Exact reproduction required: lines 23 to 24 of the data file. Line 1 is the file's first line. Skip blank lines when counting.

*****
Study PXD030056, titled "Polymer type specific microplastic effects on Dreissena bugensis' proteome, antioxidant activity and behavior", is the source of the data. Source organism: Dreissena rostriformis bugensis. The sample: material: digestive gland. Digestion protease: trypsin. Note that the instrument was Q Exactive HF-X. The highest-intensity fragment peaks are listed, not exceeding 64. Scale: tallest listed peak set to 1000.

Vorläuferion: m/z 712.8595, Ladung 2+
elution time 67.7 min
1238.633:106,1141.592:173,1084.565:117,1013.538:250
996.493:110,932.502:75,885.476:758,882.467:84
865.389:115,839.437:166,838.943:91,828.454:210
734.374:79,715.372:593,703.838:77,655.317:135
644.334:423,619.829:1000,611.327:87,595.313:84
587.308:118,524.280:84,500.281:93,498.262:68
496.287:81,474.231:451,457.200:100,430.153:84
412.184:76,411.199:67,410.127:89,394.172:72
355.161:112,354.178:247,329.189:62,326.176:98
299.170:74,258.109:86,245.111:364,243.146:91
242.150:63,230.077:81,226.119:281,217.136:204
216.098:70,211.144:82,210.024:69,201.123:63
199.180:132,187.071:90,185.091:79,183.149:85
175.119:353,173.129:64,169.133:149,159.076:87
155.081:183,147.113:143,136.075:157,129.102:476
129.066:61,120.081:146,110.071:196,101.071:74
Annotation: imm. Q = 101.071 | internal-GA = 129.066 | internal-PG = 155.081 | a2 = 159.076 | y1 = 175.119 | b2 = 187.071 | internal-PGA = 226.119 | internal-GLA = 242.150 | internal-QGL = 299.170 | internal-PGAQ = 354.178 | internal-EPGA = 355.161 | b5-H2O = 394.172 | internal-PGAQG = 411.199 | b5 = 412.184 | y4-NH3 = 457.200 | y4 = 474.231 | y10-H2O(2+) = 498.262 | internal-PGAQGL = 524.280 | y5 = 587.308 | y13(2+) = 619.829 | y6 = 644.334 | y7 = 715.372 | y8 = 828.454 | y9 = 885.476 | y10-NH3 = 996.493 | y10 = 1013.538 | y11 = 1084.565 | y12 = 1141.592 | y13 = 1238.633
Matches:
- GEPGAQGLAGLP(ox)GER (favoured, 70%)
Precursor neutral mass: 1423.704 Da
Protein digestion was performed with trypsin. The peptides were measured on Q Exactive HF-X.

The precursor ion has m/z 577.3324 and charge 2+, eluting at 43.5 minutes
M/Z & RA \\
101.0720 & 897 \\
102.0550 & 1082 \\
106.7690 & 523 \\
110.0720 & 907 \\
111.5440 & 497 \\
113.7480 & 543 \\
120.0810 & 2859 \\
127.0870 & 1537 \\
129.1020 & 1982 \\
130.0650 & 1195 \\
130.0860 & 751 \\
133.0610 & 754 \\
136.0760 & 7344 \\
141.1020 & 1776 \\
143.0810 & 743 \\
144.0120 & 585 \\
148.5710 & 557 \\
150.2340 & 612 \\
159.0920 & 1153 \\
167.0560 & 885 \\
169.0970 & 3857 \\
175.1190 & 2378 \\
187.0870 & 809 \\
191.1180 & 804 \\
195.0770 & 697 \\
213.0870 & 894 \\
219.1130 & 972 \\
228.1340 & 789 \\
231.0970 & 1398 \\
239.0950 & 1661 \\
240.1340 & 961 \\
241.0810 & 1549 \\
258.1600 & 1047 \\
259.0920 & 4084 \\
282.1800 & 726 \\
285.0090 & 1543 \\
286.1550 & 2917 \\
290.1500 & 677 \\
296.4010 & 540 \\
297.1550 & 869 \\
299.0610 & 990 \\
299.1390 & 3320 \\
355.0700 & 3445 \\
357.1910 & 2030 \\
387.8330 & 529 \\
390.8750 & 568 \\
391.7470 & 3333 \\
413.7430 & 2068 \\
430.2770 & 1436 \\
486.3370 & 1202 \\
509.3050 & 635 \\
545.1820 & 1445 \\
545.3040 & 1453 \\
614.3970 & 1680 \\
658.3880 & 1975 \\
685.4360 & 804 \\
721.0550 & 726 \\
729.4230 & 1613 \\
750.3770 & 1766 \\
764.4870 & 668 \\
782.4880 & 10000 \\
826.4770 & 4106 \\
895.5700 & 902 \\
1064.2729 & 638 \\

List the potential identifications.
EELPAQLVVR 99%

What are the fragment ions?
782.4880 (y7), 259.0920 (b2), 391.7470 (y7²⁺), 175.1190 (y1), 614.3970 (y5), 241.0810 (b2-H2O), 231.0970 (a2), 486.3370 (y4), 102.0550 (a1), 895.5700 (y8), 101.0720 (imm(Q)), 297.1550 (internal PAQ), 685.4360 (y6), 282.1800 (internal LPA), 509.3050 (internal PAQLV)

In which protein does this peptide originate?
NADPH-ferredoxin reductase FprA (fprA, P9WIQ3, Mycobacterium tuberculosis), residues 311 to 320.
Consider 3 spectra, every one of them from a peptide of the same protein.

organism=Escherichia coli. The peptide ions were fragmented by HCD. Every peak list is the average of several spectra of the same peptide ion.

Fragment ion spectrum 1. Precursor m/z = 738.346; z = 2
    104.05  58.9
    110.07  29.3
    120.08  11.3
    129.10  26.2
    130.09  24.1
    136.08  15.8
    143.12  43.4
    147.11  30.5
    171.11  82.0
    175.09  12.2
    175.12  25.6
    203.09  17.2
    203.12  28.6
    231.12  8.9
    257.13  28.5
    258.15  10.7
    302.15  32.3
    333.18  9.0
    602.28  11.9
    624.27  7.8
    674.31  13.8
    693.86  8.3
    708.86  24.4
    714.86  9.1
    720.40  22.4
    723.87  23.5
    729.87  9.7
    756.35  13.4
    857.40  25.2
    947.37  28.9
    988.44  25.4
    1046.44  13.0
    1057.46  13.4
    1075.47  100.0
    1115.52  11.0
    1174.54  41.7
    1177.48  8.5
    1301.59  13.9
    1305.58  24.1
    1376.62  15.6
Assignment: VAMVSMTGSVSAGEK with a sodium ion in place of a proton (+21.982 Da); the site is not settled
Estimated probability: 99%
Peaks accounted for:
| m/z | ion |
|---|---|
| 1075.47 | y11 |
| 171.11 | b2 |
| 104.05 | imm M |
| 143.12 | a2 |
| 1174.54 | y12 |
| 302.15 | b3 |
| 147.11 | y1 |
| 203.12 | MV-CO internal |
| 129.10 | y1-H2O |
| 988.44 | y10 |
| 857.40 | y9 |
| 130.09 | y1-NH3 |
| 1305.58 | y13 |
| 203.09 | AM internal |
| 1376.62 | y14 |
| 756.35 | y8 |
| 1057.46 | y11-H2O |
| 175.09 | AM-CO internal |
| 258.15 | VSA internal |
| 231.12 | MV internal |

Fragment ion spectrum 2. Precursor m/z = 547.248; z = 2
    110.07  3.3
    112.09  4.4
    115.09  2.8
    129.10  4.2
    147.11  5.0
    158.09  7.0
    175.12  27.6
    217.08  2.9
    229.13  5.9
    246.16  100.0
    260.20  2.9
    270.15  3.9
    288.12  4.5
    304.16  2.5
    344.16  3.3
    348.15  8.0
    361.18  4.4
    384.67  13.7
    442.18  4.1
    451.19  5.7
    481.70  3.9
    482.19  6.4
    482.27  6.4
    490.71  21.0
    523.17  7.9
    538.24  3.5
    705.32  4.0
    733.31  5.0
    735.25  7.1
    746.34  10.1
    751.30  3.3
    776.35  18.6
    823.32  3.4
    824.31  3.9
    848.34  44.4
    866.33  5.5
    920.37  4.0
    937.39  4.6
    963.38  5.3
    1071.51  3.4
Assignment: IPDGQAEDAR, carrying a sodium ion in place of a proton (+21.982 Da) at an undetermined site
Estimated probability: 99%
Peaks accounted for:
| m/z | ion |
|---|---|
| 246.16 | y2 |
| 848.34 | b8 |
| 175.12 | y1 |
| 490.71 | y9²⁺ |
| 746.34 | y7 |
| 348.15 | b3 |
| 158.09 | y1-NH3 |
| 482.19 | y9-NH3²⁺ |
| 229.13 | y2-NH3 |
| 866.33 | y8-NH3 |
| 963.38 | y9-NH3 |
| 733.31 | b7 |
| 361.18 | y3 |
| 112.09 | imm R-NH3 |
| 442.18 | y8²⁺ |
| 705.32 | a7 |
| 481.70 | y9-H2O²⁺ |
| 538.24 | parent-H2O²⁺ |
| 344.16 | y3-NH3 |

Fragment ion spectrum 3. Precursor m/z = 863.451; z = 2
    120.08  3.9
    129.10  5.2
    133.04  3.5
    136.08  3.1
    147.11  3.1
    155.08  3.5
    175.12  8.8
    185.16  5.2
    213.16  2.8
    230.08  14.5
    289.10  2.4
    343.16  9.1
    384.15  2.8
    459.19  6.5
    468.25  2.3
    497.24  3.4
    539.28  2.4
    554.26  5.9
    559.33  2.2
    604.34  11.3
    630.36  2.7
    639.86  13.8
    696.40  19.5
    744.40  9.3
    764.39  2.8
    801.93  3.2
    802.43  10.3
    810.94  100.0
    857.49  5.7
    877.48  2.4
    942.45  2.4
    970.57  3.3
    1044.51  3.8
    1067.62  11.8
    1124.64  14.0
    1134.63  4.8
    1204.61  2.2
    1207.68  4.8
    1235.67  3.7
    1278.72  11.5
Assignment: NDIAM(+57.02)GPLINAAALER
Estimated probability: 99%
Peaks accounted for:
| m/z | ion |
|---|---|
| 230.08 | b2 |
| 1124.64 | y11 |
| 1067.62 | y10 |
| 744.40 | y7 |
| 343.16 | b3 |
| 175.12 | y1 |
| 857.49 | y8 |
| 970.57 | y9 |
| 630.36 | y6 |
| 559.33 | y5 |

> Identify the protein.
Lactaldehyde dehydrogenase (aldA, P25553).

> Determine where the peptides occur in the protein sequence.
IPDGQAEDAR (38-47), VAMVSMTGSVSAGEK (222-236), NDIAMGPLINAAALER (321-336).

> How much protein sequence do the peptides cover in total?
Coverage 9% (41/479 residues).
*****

Precursor neutral mass: 1423.704 Da
Protein digestion was performed with trypsin. The peptides were measured on Q Exactive HF-X.